Checklists do not reflect developmental—indicates only presence or lack of a trait
This is the other extreme of too many task-specific rubrics. A project rubric should not be used to assess everything from a digital montage to a PowerPoint presentation on market economics. Yet, there are excellent resources available for you to adapt. Evaluate the resources available on the Web—don’t just use one because it is “free” and don’t think because it’s in a textbook that it is good! Find the middle ground—a template that you can adjust and tweak according to the specifications of a given task.
This includes educational jargon! Avoid sole adjective descriptors such as “inadequate” and avoid adjectives of “averageness”—below, above. The lowest score should describe what a novice, not “bad” performance looks like. Wordiness—often happens when groups devise—includes a little something for everyone
Not so much an issue of diction as describing the concrete behaviors and evidence of critical thinking Creativity= uses ideas from others (Developing), modifies ideas implemented by others (Basic), composition is self-generated (Proficient), composition is unique and imaginative(Advanced)--Myra
Actual traits that constitute good or poor persuasion, problem-solving. Be careful not to bury criteria—here is where some people find that their rubrics do not match their expectations—be sure that the descriptor is not a criterion and vice versa
4 or 6 recommended Even recommended for delineating proficiency---Unless you want an equivocal position. Even number requires a decision between almost there and “barebones.” No implied levels.
You may also want students to self-assess and even use highlighters to document their claims.
In their hands at beginning. Use as revision tool. Give a quiz (Veronika!) Add self-assess column and defense piece or use as revision activity—highlight where it is
Have students list criteria for “What Counts.” Prompt them to think about any criteria they have missed and add them yourself. After class, combine criteria—create categories, making sure not to bury criteria that you want to emphasize.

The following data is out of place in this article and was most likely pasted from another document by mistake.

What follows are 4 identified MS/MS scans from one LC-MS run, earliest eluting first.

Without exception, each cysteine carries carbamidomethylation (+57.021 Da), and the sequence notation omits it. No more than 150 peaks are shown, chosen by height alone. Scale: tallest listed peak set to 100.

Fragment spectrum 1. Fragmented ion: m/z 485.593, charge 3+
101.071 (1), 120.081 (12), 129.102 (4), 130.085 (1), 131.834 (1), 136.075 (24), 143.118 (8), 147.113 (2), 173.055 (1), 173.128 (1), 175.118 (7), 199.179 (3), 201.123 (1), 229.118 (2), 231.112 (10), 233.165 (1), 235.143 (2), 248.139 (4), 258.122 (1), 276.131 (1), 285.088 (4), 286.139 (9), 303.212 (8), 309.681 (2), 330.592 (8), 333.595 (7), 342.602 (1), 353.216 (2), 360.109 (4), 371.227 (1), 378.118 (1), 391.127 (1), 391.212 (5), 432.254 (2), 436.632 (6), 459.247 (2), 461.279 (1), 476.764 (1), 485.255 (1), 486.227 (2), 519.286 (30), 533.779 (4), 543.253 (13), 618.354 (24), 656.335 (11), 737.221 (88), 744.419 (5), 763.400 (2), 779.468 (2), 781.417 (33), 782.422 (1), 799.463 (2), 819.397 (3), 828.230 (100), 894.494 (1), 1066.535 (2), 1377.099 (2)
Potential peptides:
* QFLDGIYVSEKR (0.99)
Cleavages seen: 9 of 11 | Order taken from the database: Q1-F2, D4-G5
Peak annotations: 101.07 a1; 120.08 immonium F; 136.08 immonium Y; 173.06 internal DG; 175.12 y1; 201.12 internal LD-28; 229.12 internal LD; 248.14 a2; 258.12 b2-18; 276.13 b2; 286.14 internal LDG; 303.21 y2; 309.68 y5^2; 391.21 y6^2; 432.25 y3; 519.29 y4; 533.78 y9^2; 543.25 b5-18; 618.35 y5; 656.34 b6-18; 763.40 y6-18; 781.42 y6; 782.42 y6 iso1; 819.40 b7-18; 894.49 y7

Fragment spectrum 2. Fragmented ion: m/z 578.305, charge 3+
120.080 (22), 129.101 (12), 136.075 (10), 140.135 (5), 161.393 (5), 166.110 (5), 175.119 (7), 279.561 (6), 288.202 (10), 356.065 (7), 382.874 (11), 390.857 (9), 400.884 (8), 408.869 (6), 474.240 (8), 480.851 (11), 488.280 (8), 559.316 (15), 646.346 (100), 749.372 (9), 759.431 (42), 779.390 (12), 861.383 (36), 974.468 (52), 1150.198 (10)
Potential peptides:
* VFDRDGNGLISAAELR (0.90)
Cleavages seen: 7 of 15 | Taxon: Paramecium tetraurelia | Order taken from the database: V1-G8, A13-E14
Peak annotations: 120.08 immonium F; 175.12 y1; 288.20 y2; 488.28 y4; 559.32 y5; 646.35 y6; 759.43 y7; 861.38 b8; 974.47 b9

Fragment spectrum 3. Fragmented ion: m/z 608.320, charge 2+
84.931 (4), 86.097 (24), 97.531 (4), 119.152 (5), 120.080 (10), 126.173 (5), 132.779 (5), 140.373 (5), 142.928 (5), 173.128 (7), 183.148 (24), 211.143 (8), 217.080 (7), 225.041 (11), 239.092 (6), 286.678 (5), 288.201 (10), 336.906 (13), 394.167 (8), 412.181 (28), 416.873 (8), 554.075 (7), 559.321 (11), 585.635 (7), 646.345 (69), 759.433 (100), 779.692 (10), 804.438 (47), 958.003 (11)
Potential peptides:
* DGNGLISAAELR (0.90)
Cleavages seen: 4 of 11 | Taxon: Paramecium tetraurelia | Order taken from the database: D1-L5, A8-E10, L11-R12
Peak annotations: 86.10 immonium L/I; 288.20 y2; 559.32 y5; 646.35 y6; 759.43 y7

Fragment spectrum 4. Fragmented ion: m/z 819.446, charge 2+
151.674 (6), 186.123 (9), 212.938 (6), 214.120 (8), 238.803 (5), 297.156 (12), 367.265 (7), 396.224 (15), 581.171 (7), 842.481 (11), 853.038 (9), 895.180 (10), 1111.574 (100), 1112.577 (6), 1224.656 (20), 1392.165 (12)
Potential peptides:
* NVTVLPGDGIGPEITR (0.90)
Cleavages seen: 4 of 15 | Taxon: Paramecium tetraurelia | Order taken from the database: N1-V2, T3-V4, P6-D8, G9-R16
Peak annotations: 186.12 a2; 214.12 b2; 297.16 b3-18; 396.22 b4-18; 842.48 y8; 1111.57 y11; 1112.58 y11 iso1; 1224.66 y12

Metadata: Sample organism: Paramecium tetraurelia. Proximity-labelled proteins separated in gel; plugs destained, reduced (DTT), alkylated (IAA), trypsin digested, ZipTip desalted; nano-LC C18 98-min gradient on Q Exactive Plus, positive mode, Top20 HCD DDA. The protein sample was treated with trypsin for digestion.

4th Annual Conference No Educator Left Behind: Equipping Adjunct Faculty with Knowledge and Skills Rubric’s Cube: Complimenting, Critiquing, and Challenging Student Work
(LC Jacobs, CI Chase, 1992. Developing and using tests effectively . Jossey-Bass: San Francisco) Student-Constructed Responses
Methods of Grading Student-Constructed Responses ( Blackinton, 2008) -Takes time to construct, may need to modify after 1 st run Explicit expectations, better feedback, greater inter-rater reliability, links to performance Grading Rubric : criterion referenced, describe performance expectations & weighting -Usually lacks descriptions -Lists + traits or behaviors, no negative Assignment directions match checklist, not difficult to prepare Checklist : list of criteria to include (introduction, research question…) -Potential for bias -Less opportunity for learning, vague Little work up front, recognizes faculty as ‘expert’, flexible Norm Referenced : categorize work into A, B, C, D Disadvantage Advantage Method
Method of “articulating expectations for an assignment by listing the criteria, or what counts, & describing levels of quality from excellent to poor” 1
Type of assessment that specifies gradations of quality from excellent to poor 2
A criterion-referenced method of grading using highly specific grading criteria that are linked to objectives
1 HG Andrade, Y Du (2005). Students perspectives on rubric-referenced assessment. Practical Assessment, Research & Evaluation , Vol 10 (3). 2 HG Andrade (2005). Teaching with rubrics: The good, the bad, and the ugly. CollegeTeaching , 53 (1)
What is a Grading Rubric? Gradation: excellent-poor Categories important to the teacher/class Weighted Points Dimensions also called criteria ( Blackinton, 2008) 0 pts 1 pts 2 pts Dimension 4 1 pt 2 pts 3 pts Dimension 3 1 pt 2.5 pts 4 pts Dimension 2 1 pt 2 pts 3 pts: describe Dimension 1 Performance Level 1 Performance Level 2 Performance Level 3
“…in most instances, lengthy rubrics probably can be reduced to succinct…more useful versions for classroom instruction. Such abbreviated rubrics can still capture the key evaluative criteria needed to judge students’ responses. Lengthy rubrics, in contrast, will gather dust” (Benjamin 23).
Rubric does not correspond with class or program outcomes
Example: Entire rubric focused on writing quality not content
Scale does not have enough gradations or levels
Not distinguishing the A’s from the B+’s
All traits are given equal weight regardless of complexity
Grammar = Content
Too broad, not enough content described
Words like ‘breadth’ and ‘depth’ used in lieu of specifics
Students still not sure, other grading faculty still not clear
Too long/too complicated
Faculty + students get lost in the rubric
A Rubric … … is a guide for the evaluation of student work that defines a facilitator’s expectations and identifies grading criteria point by point. … provides a clear set of criteria for judging students’ work by specifying factors on which the facilitator will grade the student thereby helping the facilitator define expectations ad prompting the student to focus on specific points. … takes extensive thought and planning to be effective and that facilitators need to be lucid in their explanations of grading standards and be sure of the assignment’s objective to create rubrics that are pedagogically sound.